European Fire Ants

Get Rid of European Fire Ants in Your Home or Business

General Information

The New England ant most commonly referred to as the “red ant” is the European fire ant, or Myrmica rubra. The European fire ant is common throughout northeastern areas of New England.

Characterized by reddish-brown coloration, which gives rise to its colloquial name, the insects nest in areas of high humidity, like those found in the summer months of New England. The aggressive nature of the ants makes them a formidable pest, especially in urban and suburban areas where recreational picnicking and other outdoor leisure activities are common.

Picture of European Fire Ants

Appearance & Identification

What Does the European Fire Ant Look Like?
European fire ants are reddish-brown in color, measure about 4 to 5 mm in length, and have two, back-facing spines situated between the thorax and abdomen. The abdomen often appears shiny to the naked eye, while the rest of the body looks rough and raised.

The insect also possesses a stinger on the end of its abdomen. Queens often measure 6 mm in length and possess two pairs of transparent wings.


When choosing areas to build nests, European fire ants look for materials that trap heat and humidity, such as topsoil, decaying logs, and rocks or large stones. European fire ants also prefer to nest among root systems of large trees. Irrigation on farms and regular watering of lawns, like those in suburban New England towns and cities, serve as ideal precursors for the insect to propagate and thrive.

Fire ants are historically aggressive insects that swarm when creating colonies, which sometimes pushes others species of ants out of given areas. The population densities of European fire ants can average as many as one and a half nests in a square-meter area with colonies numbering more than ten thousand worker ants.


What Does the European Fire Ant Eat?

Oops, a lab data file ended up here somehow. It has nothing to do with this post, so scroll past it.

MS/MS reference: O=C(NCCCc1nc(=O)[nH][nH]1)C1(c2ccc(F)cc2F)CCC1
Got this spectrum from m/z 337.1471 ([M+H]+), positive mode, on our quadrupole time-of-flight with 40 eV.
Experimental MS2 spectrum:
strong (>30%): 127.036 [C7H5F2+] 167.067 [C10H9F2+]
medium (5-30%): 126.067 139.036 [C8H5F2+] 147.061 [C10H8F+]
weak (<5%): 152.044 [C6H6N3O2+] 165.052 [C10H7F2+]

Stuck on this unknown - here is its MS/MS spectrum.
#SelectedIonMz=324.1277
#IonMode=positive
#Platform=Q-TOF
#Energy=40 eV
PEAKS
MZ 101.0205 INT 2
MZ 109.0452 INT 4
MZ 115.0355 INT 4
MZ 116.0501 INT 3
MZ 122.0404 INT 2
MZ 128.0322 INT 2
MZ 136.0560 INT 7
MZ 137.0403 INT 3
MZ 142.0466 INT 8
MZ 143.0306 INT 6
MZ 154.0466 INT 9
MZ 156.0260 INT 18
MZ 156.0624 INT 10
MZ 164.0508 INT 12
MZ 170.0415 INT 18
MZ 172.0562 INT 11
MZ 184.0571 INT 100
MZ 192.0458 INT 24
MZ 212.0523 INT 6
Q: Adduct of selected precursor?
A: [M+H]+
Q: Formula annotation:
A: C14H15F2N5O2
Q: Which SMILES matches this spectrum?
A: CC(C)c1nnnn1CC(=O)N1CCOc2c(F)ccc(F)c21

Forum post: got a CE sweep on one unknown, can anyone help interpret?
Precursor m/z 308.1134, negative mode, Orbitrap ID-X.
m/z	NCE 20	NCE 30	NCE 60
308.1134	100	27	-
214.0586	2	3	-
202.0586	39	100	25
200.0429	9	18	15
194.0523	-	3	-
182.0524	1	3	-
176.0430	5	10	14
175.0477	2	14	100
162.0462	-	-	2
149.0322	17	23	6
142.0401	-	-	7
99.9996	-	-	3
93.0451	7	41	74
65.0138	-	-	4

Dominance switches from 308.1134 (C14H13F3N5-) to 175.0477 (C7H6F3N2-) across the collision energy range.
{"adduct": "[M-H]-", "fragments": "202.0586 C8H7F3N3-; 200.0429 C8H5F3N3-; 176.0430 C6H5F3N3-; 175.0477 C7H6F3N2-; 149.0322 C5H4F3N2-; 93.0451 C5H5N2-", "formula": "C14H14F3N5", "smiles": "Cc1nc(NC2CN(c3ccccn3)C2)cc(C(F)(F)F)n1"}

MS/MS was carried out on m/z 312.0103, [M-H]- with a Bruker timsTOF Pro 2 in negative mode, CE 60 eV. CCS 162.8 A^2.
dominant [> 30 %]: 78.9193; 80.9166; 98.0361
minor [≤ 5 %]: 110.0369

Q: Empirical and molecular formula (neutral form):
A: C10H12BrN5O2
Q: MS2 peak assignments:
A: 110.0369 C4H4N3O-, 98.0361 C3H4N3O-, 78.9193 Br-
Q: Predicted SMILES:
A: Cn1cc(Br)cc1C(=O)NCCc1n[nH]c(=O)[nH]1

European fire ants are omnivorous and eat both plant and decaying animal matter. Worker ants collect food sources by means of foraging and then bringing collected specimens back to the colony, where the food is fed to the larvae of the colony. The mature larvae are the only larva able to digest whole foods. The food is then liquefied by the larvae and redistributed back to adult members of the colony.


The process European fire ants use to build new colonies is called swarming or budding and includes members of an existing colony leaving or "budding" off to form new colonies, usually within close proximity to older swarms. Queens typically leave their nests to propagate elsewhere in late summer and early fall, during which time they mate with winged males from other colonies.

In the spring, the fertilized queens begin the process of laying eggs. It generally takes about two years to fully populate a new colony. Queens either leave their nests to overwinter alone or take small groups of workers to assist in foraging for food the following spring.

European fire ant larvae and pupae usually look white or creamy in color. Larvae are legless, while pupae bear some resemblance to adult workers.

The pupae grow into winged males, female workers, or additional queens to bud new colonies. European fire ant males die after mating with queens, who can live as long as seven years under ideal conditions.

Problems Caused by European Fire Ants

An aggressive species, European fire ants defend their nests if provoked. The innocuous nesting grounds fire ants choose for building colonies generally leads to increased odds of human beings or other animals disturbing the nest sites and, as a result, instigating a defensive response. The sting of a European fire ant often produces an allergic reaction in victims. In worst case scenarios, the sting has been known to send individuals into anaphylactic shock.

The small, invasive insect also holds a history of forcing other ant species out, which disrupts natural balances of ecosystems involving certain pests and plant life. Notably, European fire ants are known to affect agriculture in a negative way by inadvertently damaging crops in allowing populations of aphids and other destructive insects to feed on them.

Signs of Infestation

Signs of European fire ant infestation include visual sightings of the insect. Overturned or noticeably cultivated dirt may also clue homeowners into possible infestations; however, many ant species produce "mounds" above ground when building colonies.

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Of the many methods to prevent European fire ant infestations, taking measures to reduce ideal harborage/environmental conditions for the ants proves the most advantageous. Homeowners should limit the amount of lawn watering done on a given property to reduce the amount of moisture, which European fire ants prefer when choosing possible nesting places.

Picking up lawn debris like downed limbs or removing large rocks from the premises also helps reduce the risk of infestation. Consistent mowing also lowers the risk of European fire ant infestations. If infestations are already present, homeowners may need to resort to chemical means of controlling the ant species, which should be applied by pest control specialists.